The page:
The consequences of poor nutrition for our health are appalling: heart disease, obesity, and diabetes, to name just a few. As you will read elsewhere on this site, diets in developed countries are overloaded with omega-6s, which has serious consequences for our ability even to think clearly. Coupled with the fact that we eat far too few foods that are loaded with omega-3s, the need for an omega-3 supplement such as krill oil or fish oil, or flax oil, for instance, becomes apparent.
Also, you probably have heard that it is important to eat 5-8 servings of antioxidant-rich fruits and vegetables a day. Realistically, though, how many people do you know who can boast that kind of discipline?
What do supplements do?
A better question might be “what don’t they do?”
Well, unless you have a pronounced deficiency in some nutrient, they don’t usually work quickly. Most nutritionists suggest that taking a supplement for a minimum of thirty days is necessary before one notices its effect. Sometimes people report that they didn’t realize what the supplement was doing for them until they stopped taking it.
Good nutrition is one of the main ways our bodies maintain and repair themselves. Because of the past success of Western medicine, we often have the expectation that by taking a pill, such as an antibiotic, we will get immediate results. However, optimal health requires time and commitment to nourish ourselves correctly. And, as we’re beginning to discover, our overuse of antibiotics has led us to a crisis in public health. One of the most important things we can do to protect ourselves from major health problems now is to get enough of the right kinds of nutrients and exercise.
Some health professionals say that, while every body is unique and responds slightly differently to what is ingested, a general rule of thumb is one may not notice significant signs of improvement before three months. Of course, some people experience immediate results, while others might feel nothing at all. Even this latter doesn’t mean that the supplement isn’t working, however. One may not be able to discern a change – a dramatic drop in bad cholesterol levels, for instance – without blood tests and other measures.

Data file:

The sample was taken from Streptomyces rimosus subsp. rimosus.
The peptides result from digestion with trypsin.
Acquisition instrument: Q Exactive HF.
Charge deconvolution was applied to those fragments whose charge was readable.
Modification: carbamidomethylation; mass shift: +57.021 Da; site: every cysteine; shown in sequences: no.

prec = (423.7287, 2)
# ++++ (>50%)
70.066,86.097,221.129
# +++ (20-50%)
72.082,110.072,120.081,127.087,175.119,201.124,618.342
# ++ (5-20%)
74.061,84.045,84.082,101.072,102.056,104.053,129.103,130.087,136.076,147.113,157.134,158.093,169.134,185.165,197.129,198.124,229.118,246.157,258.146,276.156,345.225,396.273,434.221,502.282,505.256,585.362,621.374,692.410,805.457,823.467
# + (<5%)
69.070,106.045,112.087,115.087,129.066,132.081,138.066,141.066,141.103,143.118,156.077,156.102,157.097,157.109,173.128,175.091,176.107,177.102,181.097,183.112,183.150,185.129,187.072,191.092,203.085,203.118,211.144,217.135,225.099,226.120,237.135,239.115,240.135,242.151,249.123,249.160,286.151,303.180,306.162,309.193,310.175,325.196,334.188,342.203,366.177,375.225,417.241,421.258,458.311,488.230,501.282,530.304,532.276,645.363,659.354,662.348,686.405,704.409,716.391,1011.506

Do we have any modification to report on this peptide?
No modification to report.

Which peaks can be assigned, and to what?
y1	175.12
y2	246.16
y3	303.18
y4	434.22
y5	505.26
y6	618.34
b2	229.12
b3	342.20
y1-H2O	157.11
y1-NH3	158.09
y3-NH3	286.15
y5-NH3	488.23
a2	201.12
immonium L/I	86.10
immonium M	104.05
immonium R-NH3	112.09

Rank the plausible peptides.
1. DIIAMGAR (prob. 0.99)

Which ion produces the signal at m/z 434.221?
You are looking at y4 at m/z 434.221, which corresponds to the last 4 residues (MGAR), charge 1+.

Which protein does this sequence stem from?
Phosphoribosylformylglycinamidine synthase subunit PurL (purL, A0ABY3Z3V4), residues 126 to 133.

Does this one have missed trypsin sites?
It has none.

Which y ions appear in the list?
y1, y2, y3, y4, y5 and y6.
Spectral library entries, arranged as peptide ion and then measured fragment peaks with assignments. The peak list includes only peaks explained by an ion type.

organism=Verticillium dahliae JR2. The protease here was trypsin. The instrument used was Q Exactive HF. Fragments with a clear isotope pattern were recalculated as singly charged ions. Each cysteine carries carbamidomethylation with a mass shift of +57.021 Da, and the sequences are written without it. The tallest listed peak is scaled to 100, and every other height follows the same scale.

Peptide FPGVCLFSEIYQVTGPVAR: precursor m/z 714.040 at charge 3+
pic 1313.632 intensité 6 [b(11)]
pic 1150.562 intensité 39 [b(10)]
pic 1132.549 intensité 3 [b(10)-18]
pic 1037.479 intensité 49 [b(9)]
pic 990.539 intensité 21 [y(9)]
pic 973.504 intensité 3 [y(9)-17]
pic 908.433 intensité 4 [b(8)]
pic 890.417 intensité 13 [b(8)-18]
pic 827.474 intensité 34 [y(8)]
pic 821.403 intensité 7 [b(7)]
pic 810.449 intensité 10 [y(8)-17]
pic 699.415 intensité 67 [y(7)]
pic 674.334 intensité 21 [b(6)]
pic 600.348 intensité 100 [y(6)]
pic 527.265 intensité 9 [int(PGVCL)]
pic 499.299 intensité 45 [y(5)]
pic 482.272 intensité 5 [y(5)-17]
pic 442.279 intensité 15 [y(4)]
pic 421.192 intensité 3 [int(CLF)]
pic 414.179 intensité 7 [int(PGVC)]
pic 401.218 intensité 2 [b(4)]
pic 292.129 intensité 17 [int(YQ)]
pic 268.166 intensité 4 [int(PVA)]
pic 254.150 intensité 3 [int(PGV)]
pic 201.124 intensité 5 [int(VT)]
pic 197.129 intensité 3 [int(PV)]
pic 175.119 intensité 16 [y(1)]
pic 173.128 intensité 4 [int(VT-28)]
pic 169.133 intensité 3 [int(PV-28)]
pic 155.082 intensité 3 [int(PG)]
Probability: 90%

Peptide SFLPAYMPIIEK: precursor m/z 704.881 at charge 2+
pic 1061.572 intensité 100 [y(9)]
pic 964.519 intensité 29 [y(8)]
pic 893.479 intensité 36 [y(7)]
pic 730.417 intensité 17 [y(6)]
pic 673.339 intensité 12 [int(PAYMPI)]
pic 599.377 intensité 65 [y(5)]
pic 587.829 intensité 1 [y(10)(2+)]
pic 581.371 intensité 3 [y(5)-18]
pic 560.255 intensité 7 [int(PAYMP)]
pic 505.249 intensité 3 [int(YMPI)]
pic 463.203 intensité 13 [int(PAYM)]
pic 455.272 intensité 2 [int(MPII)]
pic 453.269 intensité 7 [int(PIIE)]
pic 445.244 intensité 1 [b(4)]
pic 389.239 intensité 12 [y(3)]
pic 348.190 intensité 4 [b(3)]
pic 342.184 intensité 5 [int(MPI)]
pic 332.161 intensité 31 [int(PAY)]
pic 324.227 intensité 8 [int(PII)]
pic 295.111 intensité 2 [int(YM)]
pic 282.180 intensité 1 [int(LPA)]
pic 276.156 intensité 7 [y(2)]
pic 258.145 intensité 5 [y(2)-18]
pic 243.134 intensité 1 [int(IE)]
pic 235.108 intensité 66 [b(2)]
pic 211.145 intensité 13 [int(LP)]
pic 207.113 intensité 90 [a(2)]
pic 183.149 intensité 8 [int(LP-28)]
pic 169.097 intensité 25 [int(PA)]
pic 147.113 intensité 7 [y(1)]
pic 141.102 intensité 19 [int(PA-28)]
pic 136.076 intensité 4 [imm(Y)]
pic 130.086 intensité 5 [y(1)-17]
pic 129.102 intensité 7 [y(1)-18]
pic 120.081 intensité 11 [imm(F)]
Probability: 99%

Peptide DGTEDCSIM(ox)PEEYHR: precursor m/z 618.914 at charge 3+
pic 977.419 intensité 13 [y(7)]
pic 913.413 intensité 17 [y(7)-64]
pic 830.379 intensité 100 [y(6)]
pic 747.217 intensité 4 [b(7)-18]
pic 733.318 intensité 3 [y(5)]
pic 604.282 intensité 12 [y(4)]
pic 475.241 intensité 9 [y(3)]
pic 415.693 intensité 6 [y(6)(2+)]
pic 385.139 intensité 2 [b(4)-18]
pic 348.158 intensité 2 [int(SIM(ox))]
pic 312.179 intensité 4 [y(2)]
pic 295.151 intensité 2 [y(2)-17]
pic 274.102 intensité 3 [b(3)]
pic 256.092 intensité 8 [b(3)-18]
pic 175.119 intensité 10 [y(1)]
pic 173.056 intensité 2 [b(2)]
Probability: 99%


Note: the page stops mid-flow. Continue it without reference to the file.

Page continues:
What supplements should you take?
We at WellWise.org recognize the tendency to want to take everything we’ve read good news about (and there are so many). After all, when you begin to discover the amazing healing and disease prevention properties of nutrients, and the positive results of the thousands of studies and clinical trials that are being conducted with dietary supplements around the world, you want to fill your cheeks with these pills every day.
However, a saner and less-expensive approach would be to find a doctor or nutritionist who is knowledgeable about nutrition and supplements (note: most Western medical schools require almost no courses on this), and devise a deliberate and careful program. Organizations such as the American Dietetic Association, the largest organization of dietitians, are cautious about taking a position on dietary supplements, and recommends consulting a dietitian to determine what supplements may be best for your particular needs.
In lieu of this, it is advisable to begin with a few supplements that have been widely proven effective for general health, such as vitamin D3, essential fatty acids like those found in krill oil and fish oil, and some form of antioxidants, such as vitamin E and/or C, and astaxanthin (also found in krill oil). Many doctors recommend taking a high-quality multivitamin (not the highly advertised brands).
Then one can begin adding supplements targeting specific areas of concern, such as eye health or joint problems, and noting how your body reacts to these additions and adjusting accordingly.
Elsewhere on this site you will find lots of information about various health conditions and what supplements or techniques are being used to correct them, from scientific research to physicians’ experiences. Also, you can download a pdf brochure on supplements from the Food and Drug Administration here.